Faculty Supervisor

Dr. Ebony Lang and Dr. Lora Helvie-Mason

Research Area

Social Work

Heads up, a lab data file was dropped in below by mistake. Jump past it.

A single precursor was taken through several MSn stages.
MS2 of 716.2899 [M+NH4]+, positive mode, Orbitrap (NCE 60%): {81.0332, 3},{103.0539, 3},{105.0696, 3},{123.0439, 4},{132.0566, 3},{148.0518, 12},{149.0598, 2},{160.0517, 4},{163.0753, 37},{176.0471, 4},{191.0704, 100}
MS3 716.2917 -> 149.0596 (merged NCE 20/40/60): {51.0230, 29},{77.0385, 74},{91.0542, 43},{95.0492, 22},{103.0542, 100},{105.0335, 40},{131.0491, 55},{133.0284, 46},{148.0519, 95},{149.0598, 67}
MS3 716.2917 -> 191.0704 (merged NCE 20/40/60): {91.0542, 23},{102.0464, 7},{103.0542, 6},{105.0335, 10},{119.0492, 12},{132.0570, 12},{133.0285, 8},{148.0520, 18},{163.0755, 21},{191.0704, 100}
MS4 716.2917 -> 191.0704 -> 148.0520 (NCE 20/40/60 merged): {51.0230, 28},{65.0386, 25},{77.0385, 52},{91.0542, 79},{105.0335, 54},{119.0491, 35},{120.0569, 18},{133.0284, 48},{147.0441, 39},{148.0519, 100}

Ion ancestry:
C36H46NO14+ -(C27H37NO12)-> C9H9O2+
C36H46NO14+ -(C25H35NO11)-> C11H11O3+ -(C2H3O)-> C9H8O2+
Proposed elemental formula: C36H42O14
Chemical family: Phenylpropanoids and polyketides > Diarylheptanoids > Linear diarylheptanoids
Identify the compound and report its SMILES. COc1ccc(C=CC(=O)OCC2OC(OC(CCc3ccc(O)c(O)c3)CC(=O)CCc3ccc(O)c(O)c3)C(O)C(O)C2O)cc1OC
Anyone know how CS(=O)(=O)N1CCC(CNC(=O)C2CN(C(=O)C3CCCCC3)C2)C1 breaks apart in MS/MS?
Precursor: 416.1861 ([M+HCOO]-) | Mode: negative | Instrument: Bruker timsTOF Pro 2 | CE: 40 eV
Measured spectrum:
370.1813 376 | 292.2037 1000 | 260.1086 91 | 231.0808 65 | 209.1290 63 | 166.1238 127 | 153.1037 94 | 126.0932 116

Many students attending college lack the resources for academic supplies to help them achieve academic success. This study was informed by Walberg’s Theory of Educational Productivity and Maslow’s Hierarchy of Needs to aid in the understanding of how access to academic supplies affects academic achievement as well as graduation and retention rates. This research focused on the access to academic supplies and a student’s academic performance. The research was a mixed methods approach with a randomized sample of 75 participants. A hard copy survey was distributed in the highest trafficked areas on a college campus. In addition to the demographic questions, the participants answered questions about their academic performance and access to academic supplies. The data was analyzed through quantitative analysis and qualitative analysis examining the open-ended questions by identifying codes, categories, and collapsing into sizeable themes. Although the quantitative analyses revealed no significant relationship between academic supplies and academic performance, there were findings that supported differences between first-generation students. More than half of the participants who identified as a first-generation student did not know there were free resources available compared to non-first-generation student participants. The crosstabulation revealed students indicated the reason they received below a C in a course was due to textbooks, access codes, and other limited accessibility issues. African American students had the largest percentage within their group who received below a C due to not having access to textbooks (60%; n=6) compared to 13.2% (n=7) of Whites and 12.5% (n=1) of Hispanic/Latinx students. The qualitative analyses revealed three major outcomes: 1) textbooks are expensive, 2) textbooks are sold out quickly and 3) financial aid does not flow into students' accounts until later in the semester. The research provides awareness and informs alternative cost-efficient academic materials to improve student success.